International Day of Women and Girls in Science: 6 scientists you should know about
Science and technology empower people to change the world. At Arduino, we work every day to make them simple and accessible to anyone regardless of gender, ethnicity, age, background, nationality, and sexuality. Unfortunately, not all contributions are given the same visibility, that’s why we are celebrating the International Day of Women and Girls in Science by highlighting six scientists who were not honored enough for their achievements. Giving these women the visibility they deserve, we hope to inspire our community to innovate in a more inclusive way and to create a better future together.
Lise Meitner (1878 – 1968)
Born in Austria, Lise Meitner made an extraordinary contribution to nuclear physics and oversaw his explosive potential. After the Ph.D. in Physics, she moved to Berlin and started working with chemist Otto Hahn. When Nazis annexed Austria, Meitner, who was Jewish, had to move to Stockholm. She kept working with Otto Hahn and contributed to the theory of nuclear fission. Hahn won the 1944 Nobel Prize, but could not credit Meitner for her contribution.
Alice Ball (1892 – 1916)
American born pharmaceutical chemist Alice Ball developed at age 23 a technique to make the oil injectable and absorbable by the body. Her method — credited only after her death as ‘’Ball method’’ — represented the most effective treatment for leprosy during the early 20th century. Tragically, Ball died of an illness before she could publish her results, and another chemist later published without giving Ball credit.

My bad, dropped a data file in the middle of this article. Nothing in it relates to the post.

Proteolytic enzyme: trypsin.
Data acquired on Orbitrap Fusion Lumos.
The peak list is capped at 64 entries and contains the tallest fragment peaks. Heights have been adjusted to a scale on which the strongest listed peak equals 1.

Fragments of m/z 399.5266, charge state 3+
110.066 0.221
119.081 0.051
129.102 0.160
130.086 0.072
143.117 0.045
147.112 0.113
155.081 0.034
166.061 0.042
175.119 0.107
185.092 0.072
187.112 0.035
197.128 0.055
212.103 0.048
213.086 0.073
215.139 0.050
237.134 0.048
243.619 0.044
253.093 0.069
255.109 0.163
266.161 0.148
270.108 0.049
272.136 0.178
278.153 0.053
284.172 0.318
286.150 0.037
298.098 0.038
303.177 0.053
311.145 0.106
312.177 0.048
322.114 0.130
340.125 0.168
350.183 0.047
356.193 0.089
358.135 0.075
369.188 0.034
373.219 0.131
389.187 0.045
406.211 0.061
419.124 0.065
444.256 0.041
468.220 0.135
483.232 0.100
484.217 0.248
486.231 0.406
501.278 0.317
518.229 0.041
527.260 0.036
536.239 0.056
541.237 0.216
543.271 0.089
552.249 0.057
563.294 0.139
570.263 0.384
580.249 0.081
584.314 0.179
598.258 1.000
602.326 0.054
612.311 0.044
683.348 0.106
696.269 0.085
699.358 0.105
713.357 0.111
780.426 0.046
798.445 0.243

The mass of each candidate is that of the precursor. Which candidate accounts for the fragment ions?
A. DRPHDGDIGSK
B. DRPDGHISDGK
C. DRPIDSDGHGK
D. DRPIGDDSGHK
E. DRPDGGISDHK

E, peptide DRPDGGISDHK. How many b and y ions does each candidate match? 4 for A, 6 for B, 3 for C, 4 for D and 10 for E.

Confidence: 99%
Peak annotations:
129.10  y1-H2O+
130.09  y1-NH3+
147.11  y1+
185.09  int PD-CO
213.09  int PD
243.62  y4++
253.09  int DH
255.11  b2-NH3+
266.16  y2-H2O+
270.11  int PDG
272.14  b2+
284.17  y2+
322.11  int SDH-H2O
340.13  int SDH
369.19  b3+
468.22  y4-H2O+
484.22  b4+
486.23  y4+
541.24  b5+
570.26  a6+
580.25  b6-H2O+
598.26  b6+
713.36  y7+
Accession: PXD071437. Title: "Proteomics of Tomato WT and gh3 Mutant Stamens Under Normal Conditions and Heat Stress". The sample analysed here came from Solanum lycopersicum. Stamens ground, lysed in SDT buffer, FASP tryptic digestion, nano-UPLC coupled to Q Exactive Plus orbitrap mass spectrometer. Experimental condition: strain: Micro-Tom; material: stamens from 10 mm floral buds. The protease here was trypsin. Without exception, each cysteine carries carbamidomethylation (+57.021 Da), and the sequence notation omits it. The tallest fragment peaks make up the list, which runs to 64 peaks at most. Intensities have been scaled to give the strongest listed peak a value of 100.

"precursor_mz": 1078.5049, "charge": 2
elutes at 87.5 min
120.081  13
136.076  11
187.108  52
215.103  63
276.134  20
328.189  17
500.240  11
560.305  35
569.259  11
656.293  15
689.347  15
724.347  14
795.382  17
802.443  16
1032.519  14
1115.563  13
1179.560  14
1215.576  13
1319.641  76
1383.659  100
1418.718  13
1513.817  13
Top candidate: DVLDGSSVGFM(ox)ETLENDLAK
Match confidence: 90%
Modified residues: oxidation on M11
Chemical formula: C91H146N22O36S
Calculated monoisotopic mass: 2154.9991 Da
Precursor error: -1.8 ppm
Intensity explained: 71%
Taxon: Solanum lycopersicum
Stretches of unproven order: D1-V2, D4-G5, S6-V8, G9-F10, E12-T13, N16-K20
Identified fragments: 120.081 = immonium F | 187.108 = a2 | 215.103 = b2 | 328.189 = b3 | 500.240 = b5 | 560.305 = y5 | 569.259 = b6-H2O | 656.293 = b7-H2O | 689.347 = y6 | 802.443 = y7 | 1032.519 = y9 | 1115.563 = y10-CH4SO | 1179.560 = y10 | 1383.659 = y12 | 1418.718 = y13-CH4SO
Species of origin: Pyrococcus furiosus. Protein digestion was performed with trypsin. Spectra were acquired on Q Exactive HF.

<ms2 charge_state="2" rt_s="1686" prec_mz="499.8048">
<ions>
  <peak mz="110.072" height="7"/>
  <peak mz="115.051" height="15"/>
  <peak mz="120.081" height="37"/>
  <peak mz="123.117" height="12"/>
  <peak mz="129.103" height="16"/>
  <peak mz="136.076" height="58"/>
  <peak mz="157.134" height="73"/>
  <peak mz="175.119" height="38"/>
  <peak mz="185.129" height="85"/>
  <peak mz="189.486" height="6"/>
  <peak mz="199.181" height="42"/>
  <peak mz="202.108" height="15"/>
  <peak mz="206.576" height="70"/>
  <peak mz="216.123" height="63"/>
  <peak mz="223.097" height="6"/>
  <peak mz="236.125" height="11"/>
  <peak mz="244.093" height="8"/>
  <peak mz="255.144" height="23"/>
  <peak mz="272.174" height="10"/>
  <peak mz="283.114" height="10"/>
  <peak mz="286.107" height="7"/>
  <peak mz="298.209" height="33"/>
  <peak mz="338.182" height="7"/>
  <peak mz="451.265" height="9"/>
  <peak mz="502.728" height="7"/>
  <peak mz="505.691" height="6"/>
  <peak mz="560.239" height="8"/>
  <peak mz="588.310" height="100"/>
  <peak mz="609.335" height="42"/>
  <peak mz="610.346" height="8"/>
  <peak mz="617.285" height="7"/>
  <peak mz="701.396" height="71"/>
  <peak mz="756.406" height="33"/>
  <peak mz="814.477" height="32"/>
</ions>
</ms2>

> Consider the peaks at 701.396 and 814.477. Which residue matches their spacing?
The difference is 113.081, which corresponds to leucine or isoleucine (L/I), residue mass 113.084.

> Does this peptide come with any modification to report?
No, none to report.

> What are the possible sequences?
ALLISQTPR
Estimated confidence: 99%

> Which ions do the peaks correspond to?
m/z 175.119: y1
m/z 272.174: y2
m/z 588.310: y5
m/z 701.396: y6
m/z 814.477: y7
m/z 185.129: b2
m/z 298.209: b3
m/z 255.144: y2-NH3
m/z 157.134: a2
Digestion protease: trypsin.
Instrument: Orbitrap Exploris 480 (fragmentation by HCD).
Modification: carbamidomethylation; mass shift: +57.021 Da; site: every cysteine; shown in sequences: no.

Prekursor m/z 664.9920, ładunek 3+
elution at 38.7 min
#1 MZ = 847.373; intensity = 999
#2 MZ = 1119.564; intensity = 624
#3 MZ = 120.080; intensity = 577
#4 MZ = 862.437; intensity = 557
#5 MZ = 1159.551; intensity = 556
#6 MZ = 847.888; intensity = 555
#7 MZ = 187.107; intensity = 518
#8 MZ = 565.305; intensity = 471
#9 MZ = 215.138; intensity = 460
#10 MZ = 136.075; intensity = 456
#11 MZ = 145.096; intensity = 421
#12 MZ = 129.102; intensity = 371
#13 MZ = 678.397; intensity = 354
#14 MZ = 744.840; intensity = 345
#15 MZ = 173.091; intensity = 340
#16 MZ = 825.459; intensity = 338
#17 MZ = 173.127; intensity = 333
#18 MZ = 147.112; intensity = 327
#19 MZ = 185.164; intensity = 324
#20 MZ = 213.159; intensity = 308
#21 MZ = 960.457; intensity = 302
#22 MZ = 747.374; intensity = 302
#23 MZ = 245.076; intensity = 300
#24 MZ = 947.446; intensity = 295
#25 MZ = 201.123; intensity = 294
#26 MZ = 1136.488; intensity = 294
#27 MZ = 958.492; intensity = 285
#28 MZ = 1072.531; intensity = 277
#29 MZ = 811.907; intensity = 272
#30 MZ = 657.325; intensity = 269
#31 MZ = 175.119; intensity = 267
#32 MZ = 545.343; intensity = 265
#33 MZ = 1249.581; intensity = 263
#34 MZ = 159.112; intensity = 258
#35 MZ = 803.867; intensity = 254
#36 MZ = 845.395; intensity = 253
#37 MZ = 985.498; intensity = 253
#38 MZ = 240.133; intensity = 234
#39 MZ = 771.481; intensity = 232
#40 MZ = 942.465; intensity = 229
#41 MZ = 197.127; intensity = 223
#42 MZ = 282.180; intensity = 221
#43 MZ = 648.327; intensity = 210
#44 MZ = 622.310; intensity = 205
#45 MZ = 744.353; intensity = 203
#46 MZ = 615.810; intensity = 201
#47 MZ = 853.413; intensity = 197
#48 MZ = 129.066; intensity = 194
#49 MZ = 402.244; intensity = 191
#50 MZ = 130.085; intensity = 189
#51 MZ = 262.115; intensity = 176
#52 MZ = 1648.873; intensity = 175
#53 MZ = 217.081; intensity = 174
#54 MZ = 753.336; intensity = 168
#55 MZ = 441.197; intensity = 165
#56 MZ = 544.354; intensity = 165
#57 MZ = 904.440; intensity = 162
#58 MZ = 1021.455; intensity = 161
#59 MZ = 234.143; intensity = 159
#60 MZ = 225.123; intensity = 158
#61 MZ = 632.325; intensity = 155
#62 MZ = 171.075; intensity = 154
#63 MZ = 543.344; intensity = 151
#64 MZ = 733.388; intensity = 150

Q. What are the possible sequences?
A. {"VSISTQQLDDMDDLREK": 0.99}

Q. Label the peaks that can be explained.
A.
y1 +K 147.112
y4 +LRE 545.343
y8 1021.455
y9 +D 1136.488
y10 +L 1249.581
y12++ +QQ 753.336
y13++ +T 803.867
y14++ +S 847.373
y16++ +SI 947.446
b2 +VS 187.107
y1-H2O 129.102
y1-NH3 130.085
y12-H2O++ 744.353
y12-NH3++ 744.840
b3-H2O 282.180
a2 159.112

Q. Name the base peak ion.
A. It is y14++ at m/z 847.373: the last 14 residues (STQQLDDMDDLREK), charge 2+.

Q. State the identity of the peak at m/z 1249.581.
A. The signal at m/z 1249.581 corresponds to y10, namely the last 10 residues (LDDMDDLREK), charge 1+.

Chien-Shiung Wu (1912 – 1997)
Chinese-American physicist Chien-Shiung Wu is best known for conducting the “Wu Experiment”, which disproved a hypothetical physical law called the conservation of parity. Her experiment paved the way for several studies that led her colleagues Tsung-Dao Lee and Chen Ning Yang to win the 1957 Nobel Prize in Physics.
Rosalind Franklin (1920 – 1958)
When Rosalind Franklin took in 1952 the photo 51 in her lab — the first picture of DNA — she had no idea that she would become the center of a scientific controversy. The British chemist and accomplished X-ray crystallographer’s image was shared with James Watson and Francis Crick, who were working on identifying the structure of DNA. Franklin’s picture was key to deduce that DNA took the form of a double helix. However, in their paper about the discovery, they only mentioned Franklin in a footnote.
Katherine Johnson (1918 – 2020 )
With her calculations of orbital mechanics, mathematician Katherine Johnson played a critical role in the success of the first NASA crewed spaceflights. Trained as a human-computer, Johnson mastered complex manual calculations, mastering trajectories, launch windows and emergency return paths for spaceflights. Until 1958, Johnson and her African-American colleagues were required to work and eat in offices separate from those of their white peers. In 2019, Johnson was awarded the Congressional Gold Medal.
Jocelyn Bell Burnell (1943)
Irish Professor Dame Jocelyn Bell Burnell is credited with one of the most important discoveries of the last century: the radio pulsars. Pulsars are the by-products of supernova explosions; thanks to them, scientists can measure cosmic distances, study extreme states of matter and search for planets beyond Earth’s solar system. Pulsar’s discovery was recognized by the award of the 1974 Nobel Prize in Physics; however, she was not one of the recipients of the prize.